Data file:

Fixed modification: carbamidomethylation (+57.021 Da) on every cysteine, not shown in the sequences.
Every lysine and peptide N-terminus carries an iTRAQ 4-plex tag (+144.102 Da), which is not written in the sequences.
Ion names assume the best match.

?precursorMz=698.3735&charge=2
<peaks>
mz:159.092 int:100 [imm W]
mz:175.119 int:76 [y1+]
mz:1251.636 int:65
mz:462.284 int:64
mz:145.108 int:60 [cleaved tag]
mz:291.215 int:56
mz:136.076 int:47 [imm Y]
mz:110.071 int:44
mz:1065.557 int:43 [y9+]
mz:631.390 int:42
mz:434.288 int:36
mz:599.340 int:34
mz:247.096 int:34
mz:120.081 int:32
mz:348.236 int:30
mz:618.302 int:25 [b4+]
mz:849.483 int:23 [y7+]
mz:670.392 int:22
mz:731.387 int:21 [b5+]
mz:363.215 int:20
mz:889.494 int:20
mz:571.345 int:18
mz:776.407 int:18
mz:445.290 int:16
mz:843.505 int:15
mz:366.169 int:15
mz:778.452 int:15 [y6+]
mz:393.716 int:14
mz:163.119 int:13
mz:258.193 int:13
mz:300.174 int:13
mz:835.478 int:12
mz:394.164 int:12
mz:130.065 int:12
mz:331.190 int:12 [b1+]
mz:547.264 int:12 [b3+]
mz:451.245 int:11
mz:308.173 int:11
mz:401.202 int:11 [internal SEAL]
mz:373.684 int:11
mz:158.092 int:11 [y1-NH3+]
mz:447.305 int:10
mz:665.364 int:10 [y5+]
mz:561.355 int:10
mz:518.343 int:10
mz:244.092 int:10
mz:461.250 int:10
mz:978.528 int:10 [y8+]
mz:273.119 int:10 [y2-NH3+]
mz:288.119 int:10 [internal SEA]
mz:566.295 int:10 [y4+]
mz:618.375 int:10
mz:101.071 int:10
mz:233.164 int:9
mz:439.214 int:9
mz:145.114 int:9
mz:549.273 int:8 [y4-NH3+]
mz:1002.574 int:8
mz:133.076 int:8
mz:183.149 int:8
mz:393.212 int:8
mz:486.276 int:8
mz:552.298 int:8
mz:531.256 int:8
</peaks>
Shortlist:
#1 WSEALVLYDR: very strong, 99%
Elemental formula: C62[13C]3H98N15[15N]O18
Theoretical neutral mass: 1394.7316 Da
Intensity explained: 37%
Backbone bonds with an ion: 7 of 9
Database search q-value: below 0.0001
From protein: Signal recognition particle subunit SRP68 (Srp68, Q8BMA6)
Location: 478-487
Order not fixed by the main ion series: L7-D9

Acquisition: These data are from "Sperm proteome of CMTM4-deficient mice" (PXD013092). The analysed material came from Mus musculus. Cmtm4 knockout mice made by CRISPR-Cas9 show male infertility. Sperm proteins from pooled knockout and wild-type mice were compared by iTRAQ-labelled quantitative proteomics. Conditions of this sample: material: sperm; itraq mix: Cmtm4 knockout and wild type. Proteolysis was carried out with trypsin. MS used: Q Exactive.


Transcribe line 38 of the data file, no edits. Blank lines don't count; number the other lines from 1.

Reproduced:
mz:394.164 int:12